Idaho

Lawsuit Says Plan Hurts Wolves

The Sierra Club Legal Defense Fund on Thursday filed suit against the U.S. Fish and Wildlife Service to ensure wolves already living in Idaho are protected in plans to move Canadian wolves to the state.

“We don’t object to the transplants, but we think the ground rules of the reintroduction proposal should be clear from the outset,” Doug Honnold, a defense fund lawyer in Bozeman, Mont., said.

Honnold said the lawsuit, filed in U.S. District Court in Boise Thursday afternoon on behalf of The Audubon Society, Sierra Club, Predator Project, Sinapu and the Gray Wolf Committee, would not seek to block plans to transplant 30 wolves from Alberta to Yellowstone National Park and central Idaho.

“We are only asking the court to declare that Idaho’s natural wolves, the wolves that are already on the ground, that have begun recolonizing Idaho’s wildlands, are entitled to full legal protections,” he said.

There are no known wolf packs in Idaho, but Fish and Wildlife Service biologists have concluded that two or more wolves do occasionally live in the state and detection of a naturally occurring wolf pack in Idaho is likely within five years.

In addition, agency officials have said nine wolf packs are known to live within 150 miles of central Idaho while in the 1980s only two packs lived within the same area.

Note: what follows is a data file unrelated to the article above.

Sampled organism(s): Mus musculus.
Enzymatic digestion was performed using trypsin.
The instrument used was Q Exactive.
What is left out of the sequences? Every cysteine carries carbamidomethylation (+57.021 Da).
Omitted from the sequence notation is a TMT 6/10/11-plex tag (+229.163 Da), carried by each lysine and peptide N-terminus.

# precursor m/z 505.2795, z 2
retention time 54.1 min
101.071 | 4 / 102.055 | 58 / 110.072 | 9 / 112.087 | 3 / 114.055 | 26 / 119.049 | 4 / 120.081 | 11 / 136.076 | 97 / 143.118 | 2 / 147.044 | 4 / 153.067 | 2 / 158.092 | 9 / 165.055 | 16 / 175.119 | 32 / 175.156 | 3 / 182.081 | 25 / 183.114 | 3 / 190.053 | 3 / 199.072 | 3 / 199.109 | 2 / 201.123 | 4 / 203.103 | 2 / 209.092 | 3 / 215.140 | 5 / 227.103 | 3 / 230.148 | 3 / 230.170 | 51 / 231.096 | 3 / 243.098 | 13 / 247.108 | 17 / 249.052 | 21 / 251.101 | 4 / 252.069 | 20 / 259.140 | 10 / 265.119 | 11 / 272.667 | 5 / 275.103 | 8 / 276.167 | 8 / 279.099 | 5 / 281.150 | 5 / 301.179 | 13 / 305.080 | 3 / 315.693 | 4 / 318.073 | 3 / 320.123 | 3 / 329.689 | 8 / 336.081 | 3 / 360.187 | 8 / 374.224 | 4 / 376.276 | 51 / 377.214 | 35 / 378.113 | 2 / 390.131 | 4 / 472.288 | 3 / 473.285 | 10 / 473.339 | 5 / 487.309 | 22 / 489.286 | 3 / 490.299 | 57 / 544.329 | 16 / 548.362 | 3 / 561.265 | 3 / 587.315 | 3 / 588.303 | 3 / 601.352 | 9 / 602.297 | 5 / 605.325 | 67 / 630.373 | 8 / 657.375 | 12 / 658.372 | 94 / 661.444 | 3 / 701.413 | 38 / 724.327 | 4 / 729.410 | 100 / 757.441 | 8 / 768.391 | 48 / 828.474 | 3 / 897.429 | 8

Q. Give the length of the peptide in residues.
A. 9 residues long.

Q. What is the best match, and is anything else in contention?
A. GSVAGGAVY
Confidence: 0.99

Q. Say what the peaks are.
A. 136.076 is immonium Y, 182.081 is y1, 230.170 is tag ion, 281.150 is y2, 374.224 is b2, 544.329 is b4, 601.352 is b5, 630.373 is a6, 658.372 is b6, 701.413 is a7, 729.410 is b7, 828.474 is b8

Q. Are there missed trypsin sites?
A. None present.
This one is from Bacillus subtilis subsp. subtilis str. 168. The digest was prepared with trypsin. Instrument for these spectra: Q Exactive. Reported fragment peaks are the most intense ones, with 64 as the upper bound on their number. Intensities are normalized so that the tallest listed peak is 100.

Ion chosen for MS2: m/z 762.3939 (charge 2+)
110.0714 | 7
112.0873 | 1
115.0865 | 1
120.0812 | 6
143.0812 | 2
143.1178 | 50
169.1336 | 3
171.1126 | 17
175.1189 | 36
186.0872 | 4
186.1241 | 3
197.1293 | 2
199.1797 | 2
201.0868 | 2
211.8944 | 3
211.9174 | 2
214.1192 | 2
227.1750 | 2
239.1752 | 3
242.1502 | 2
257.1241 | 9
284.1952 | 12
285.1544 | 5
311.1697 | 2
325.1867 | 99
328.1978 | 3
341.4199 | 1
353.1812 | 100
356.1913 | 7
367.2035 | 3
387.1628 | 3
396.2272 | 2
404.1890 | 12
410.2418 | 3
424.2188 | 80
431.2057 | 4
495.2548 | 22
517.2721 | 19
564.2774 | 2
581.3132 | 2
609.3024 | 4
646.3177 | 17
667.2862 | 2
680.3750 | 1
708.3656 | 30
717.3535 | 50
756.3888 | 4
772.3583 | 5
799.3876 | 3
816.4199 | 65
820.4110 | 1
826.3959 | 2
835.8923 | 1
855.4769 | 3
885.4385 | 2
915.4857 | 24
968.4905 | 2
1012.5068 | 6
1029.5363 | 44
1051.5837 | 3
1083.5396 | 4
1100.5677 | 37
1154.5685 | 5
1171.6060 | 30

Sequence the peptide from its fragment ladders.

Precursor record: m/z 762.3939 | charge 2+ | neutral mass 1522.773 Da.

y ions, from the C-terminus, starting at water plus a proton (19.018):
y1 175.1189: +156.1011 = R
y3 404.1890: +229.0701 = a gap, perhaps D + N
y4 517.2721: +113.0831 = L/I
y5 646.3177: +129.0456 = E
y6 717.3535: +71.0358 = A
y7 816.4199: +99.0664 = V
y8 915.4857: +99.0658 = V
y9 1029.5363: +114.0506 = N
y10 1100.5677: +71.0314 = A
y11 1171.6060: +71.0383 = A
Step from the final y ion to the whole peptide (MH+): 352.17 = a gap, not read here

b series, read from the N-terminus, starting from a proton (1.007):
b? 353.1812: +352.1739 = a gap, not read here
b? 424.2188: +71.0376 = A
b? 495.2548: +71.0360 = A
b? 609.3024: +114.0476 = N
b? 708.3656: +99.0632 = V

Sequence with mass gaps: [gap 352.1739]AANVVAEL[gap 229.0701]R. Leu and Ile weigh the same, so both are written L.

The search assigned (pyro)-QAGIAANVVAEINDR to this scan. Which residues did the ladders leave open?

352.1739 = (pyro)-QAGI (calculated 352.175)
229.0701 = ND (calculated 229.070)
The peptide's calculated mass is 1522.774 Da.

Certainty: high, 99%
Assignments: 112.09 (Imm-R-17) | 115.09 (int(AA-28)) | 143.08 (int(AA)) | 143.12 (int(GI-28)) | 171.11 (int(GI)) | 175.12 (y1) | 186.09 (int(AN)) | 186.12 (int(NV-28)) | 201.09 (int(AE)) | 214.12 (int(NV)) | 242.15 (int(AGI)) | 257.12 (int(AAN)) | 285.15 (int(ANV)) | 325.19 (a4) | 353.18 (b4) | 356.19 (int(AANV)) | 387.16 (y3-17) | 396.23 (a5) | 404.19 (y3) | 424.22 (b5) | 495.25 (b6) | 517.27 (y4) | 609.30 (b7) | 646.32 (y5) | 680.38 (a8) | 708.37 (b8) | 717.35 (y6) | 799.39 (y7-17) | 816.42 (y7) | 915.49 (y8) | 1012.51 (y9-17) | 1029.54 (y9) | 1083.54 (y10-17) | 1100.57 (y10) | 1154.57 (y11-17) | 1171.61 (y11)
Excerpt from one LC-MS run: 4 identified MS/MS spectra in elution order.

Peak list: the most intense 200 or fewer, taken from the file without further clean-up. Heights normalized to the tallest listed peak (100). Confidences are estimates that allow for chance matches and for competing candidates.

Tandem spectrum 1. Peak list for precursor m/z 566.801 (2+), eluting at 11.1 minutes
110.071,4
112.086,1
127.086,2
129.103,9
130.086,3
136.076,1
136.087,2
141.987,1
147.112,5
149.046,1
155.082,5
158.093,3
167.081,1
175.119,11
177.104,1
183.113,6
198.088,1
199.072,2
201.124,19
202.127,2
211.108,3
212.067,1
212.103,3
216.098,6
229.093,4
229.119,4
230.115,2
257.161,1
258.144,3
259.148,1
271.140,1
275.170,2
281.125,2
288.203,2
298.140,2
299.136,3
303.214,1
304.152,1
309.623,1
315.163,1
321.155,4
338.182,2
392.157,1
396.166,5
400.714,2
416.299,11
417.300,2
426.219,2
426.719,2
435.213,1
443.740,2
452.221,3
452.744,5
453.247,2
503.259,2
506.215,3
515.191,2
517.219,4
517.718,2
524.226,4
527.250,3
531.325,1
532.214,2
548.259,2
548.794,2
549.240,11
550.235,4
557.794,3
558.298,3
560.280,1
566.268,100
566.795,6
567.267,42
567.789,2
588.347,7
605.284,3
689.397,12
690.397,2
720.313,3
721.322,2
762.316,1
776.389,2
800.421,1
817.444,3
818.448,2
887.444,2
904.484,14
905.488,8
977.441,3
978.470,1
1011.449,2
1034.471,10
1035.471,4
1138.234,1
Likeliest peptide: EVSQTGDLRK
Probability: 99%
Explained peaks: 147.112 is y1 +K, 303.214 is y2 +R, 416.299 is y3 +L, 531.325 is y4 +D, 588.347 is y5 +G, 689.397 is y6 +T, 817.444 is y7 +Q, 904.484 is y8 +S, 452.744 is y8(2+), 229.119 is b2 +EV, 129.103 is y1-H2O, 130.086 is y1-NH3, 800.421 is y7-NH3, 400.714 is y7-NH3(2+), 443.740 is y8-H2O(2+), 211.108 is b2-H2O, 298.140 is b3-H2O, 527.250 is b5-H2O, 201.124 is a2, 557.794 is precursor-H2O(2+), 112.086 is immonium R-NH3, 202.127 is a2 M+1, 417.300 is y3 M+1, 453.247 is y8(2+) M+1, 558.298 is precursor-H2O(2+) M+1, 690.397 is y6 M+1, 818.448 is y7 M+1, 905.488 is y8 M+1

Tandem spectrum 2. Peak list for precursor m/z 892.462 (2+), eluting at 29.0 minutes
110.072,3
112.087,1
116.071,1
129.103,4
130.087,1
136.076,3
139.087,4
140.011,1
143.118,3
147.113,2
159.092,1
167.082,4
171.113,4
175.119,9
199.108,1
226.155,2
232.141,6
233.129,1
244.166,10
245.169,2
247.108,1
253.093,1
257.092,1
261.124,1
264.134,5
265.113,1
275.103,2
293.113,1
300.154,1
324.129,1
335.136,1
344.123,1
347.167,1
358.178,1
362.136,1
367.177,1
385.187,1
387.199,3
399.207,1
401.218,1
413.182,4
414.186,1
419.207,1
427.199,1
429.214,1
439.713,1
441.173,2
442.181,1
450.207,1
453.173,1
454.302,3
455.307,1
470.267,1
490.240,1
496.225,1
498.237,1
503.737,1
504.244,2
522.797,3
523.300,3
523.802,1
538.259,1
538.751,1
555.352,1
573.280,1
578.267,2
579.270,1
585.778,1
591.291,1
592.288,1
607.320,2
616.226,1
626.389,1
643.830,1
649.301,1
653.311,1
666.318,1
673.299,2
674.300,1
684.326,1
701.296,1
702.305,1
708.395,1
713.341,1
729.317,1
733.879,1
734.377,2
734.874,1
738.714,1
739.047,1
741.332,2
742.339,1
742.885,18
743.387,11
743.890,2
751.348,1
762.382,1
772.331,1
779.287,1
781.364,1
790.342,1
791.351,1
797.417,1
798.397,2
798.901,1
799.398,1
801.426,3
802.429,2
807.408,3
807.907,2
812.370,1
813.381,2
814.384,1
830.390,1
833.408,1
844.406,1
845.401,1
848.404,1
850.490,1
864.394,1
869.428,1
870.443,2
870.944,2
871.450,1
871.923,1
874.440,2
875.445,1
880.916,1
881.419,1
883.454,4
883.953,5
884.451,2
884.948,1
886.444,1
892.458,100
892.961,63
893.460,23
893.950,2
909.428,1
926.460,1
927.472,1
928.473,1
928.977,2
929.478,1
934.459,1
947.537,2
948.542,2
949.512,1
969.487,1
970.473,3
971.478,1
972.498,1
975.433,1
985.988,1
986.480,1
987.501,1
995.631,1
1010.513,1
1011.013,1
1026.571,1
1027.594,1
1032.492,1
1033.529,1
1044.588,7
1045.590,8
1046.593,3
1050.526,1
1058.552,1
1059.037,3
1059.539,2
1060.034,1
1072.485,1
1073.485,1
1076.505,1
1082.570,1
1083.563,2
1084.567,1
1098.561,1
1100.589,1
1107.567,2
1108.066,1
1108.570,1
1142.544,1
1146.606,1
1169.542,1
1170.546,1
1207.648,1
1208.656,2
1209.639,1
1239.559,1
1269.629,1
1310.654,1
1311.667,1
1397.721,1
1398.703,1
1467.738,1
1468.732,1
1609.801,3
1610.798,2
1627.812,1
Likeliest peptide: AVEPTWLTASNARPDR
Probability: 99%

Honnold said Fish and Wildlife’s reintroduction plan fails to protect Idaho’s existing wolves, those that migrate to Idaho naturally from northwestern Montana and Canada, or offspring of crossbreeding between those wolves and the animals that would be transplanted to Idaho.

The Rocky Mountain gray wolf is on the endangered species list. But the Fish and Wildlife reintroduction plan calls for establishing “experimental” populations of wolves in central Idaho and Yellowstone that ranchers could kill if they preyed on livestock.

“In one stroke, the service has essentially removed Idaho’s wolves from the list of endangered species,” Honnold said. “Without the full protections of the Endangered Species Act, the chances of wolves truly recovering in Idaho are slim.”

Environmentalists also contend the Fish and Wildlife plan fails to require protection of important wolf habitat and allows land managers to proceed with development.

Meanwhile, the agency prepared to begin capturing Canadian wolves this weekend for transplant to the northern Rockies, and the American Farm Bureau Federation and Mountain States Legal Foundation announced they would contest this week’s federal court ruling in Wyoming that rejected the groups’ petition to block reintroduction.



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